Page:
Breathe out completely through the mouth and breath in through the nose for a count of three. Breathe out again completely through the mouth on a count of five and in again through the nose for a count of three….. Avoid the over rising of the chest and
Hum from low note to high note and back.
Exhale on “zzz” “vvv” “fff” “sss”
Takes sips of water throughout the day.
Eat mostly alkaline based food
Re-align your neck and back by standing up against a door or wall –
keep your chin down and your eye level straight ahead.
Breathe out completely by flopping over – with your pelvis
supported by a wall.
Sip warm water infused with two or three slices of raw ginger
Steam with hot water with sea salt added.
Suck a ricolo herbal lozenge.
If you have prolonged vocal problems go to the page below to find your nearest Voice Clinic
With Thanks to Phyllida Furse, Carol Fairlamb and Carrie Garrett
A few years back I was asked to give a talk for interpreters at a Conference in the City of London. There were highly successful interpreters and heads of departments of various universities also speaking. The Conference was aimed at giving working interpreters information and support on how best to maintain physical and mental well being while they were working on sensitive jobs.
Interpreters are highly trained academically but sometimes their need for more practical skills have not been met. At that time there wasn’t much training given to interpreters on how to handle the physical and mental rigors that come with the job. Much discussion was given over to methods of relaxation after a day of mental gymnastics and physical constriction. One highly successful interpreter believed that the Alexander Technique was the practice that had helped him the most. This technique guides your body and mind into a state of release. It is a fantastic technique for interpreters who can benefit so much from the released posture and mental relaxation. Many people use yoga exercises for relaxation – again an excellent form of tension release and those of you who practice meditation may have found it life changing.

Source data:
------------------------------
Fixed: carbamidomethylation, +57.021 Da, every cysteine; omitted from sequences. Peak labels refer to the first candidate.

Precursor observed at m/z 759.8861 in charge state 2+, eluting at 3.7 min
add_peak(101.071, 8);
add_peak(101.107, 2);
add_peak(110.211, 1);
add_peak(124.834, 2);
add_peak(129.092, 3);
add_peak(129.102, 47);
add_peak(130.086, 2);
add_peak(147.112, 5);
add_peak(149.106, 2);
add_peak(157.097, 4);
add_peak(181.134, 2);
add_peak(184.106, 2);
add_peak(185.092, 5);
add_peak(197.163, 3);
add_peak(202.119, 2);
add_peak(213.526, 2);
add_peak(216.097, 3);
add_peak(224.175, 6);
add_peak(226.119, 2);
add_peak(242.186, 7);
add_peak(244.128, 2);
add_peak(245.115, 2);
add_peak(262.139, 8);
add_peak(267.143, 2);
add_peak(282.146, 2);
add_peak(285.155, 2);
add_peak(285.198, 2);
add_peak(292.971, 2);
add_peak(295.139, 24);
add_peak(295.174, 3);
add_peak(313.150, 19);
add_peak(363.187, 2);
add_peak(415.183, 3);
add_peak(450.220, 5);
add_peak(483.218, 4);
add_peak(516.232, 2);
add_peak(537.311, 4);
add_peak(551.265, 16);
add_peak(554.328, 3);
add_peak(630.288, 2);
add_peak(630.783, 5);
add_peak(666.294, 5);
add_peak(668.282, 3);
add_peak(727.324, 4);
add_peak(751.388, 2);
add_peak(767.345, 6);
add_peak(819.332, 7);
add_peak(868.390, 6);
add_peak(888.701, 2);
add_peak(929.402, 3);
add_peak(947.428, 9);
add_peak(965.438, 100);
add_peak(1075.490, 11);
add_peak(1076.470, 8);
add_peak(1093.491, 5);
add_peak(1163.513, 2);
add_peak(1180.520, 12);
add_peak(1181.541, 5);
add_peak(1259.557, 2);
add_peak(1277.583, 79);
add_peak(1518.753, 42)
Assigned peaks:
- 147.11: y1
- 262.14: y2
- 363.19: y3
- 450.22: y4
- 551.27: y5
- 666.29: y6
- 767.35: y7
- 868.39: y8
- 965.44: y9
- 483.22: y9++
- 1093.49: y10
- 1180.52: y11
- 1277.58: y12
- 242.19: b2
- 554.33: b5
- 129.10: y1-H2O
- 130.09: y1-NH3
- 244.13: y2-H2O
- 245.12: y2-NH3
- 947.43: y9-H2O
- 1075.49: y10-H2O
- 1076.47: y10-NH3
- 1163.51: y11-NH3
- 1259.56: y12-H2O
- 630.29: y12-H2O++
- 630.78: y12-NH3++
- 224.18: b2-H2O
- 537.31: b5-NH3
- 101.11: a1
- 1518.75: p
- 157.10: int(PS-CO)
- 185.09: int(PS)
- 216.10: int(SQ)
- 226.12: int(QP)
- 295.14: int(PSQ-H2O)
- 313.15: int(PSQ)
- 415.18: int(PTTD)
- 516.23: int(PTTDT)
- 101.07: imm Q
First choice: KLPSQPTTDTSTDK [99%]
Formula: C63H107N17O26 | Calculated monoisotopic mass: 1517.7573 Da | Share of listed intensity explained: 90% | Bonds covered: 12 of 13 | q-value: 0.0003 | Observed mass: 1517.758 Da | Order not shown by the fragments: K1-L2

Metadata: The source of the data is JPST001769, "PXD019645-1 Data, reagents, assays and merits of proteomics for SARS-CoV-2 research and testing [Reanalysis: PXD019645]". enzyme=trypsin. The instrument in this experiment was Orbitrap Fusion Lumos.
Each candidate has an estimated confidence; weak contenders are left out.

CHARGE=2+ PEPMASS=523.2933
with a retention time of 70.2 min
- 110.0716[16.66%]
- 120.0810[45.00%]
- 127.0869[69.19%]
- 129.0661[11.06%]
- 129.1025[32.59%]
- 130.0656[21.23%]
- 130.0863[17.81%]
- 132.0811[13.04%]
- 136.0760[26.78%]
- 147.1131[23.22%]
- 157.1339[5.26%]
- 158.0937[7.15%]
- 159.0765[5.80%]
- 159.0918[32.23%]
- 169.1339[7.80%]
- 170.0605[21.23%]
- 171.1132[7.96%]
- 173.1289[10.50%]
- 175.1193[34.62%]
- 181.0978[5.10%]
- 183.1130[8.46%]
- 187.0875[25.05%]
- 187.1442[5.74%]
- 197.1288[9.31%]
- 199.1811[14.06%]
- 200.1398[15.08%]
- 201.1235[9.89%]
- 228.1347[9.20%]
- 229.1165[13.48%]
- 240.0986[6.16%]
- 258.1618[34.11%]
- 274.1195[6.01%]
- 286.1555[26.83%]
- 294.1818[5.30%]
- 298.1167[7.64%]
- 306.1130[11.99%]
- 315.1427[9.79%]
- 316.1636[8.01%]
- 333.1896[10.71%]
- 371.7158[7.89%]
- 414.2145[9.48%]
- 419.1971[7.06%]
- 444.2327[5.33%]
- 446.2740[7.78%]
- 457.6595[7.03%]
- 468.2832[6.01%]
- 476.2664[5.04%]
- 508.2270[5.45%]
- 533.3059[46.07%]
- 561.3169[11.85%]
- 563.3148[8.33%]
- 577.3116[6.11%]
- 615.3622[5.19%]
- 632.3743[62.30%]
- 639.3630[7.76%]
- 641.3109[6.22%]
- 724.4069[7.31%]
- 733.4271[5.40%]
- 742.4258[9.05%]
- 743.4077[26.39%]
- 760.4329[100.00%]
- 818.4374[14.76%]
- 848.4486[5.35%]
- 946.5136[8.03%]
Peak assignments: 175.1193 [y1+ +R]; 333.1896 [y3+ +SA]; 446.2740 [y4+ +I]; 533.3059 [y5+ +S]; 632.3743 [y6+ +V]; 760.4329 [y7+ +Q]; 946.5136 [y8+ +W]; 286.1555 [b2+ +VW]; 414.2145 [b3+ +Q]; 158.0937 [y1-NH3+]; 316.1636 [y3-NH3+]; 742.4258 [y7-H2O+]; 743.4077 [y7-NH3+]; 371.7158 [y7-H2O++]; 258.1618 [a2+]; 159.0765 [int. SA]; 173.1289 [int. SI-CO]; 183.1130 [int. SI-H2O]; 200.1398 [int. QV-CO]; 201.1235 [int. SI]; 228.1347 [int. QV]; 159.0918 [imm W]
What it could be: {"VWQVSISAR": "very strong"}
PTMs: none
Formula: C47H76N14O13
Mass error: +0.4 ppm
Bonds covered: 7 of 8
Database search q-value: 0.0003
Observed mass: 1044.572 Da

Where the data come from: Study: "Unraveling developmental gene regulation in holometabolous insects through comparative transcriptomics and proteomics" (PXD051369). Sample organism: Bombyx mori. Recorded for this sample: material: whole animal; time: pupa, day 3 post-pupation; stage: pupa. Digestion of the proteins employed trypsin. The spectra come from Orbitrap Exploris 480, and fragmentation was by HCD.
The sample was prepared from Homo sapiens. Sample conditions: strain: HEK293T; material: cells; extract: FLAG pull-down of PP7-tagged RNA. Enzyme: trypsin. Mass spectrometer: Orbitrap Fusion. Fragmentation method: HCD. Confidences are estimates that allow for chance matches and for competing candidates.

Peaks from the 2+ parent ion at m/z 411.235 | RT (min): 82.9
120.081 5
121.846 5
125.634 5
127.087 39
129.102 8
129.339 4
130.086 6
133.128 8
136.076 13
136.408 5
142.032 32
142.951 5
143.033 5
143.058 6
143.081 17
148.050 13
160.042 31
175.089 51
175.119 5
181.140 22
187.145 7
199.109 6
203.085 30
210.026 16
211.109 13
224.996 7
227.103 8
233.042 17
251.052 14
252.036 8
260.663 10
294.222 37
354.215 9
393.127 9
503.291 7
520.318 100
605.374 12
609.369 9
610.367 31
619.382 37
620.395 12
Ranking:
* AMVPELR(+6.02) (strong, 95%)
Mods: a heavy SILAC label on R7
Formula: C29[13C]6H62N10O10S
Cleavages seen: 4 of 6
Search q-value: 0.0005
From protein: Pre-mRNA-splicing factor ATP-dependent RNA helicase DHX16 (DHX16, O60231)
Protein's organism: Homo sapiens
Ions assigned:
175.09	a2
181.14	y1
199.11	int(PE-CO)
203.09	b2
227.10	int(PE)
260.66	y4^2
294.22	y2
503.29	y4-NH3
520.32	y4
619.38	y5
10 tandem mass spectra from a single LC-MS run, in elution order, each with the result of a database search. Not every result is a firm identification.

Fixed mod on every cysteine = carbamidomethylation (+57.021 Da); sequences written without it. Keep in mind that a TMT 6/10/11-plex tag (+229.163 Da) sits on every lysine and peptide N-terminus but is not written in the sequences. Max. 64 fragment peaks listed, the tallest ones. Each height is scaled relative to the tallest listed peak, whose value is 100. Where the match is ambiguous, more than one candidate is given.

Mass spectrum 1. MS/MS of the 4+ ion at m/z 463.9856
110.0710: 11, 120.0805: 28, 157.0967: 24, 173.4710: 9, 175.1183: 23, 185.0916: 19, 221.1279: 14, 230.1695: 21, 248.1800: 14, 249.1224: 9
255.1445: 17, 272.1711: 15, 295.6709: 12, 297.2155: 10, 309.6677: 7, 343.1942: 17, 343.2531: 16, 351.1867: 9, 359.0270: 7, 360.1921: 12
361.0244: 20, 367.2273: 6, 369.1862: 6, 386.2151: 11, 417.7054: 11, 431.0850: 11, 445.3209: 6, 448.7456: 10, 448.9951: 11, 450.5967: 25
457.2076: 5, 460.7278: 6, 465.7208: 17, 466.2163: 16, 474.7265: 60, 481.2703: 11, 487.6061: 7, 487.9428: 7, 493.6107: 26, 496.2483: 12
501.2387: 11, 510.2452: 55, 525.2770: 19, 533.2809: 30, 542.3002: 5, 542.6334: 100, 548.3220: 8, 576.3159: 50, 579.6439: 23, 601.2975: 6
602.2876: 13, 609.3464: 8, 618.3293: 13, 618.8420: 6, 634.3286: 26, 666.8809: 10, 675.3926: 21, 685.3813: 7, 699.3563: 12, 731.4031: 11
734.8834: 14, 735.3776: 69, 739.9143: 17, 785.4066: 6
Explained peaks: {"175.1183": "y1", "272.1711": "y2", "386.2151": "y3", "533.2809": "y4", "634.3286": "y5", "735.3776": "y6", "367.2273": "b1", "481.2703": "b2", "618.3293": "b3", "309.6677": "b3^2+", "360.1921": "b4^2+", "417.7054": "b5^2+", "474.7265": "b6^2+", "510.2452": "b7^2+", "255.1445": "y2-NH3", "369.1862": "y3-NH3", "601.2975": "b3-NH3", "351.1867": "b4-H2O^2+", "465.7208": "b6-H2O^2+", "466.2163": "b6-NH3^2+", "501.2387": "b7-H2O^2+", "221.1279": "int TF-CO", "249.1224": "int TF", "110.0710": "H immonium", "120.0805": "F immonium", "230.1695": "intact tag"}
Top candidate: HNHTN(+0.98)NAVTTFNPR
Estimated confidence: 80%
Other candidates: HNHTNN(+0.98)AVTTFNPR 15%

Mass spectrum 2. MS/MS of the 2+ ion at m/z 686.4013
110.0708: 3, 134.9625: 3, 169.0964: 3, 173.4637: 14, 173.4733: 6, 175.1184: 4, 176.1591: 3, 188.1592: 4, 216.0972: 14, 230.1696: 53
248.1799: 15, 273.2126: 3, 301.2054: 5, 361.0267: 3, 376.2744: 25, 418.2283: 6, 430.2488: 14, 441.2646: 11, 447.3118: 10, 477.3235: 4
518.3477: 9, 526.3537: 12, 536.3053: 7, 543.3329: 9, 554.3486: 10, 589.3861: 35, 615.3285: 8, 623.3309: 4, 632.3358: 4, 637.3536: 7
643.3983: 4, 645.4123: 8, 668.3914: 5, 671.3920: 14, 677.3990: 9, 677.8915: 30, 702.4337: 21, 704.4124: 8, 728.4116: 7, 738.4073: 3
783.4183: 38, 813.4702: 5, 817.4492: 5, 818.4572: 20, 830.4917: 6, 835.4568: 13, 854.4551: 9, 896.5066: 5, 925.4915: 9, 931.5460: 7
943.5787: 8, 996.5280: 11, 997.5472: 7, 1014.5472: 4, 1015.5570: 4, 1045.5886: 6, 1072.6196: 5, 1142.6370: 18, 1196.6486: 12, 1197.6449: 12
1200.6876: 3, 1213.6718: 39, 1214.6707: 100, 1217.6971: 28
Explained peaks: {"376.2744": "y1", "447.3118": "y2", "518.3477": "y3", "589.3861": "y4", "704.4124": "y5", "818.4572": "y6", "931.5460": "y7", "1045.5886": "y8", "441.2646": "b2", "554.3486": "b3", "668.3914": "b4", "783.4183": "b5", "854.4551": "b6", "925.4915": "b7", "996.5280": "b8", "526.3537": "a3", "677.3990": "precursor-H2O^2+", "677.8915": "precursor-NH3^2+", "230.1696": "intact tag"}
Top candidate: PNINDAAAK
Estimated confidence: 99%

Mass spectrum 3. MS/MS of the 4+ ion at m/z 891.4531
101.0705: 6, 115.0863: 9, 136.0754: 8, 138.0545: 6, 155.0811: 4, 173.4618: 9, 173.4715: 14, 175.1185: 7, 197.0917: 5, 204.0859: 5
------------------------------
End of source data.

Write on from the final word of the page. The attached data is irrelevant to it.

My own specialty The Grotowski Technique, is a useful tool for using “on the job”. While relaxation exercises are part of the interpreters daily routine, Grotowski offers a way of dealing with sudden surges of stress sometimes connected with sensitive subject matter, that can trip the amygdala and open up the parts of the brain that deal with emotions. It can happen at any time to interpreters and the effort needed in dealing with the emotions, without letting them affect the voice and the ability to speak, is draining.
One interpreter explained that when she was 4 months pregnant and interpreting at a conference for orphaned children, she found herself choking on the words she was interpreting. The description of the conditions orphaned children lived in was too much for her to bear. Many would say that it was unprofessional of her – but how can we convey the meaning behind the words of the speaker if we don’t take in that meaning. Normally we are able to maintain a separation between the general (others) and the particular (ourselves) because the brain can separate the two however the Amygdala can allow our feelings to switch the parts of the brain that we’re using and an in certain circumstances can highjack our words. A practical understanding of how the voice works and how speech is made together with instruction on how to place the voice in different areas of the body for different effect, is a helpful tool to any interpreter and recommended by the ITI.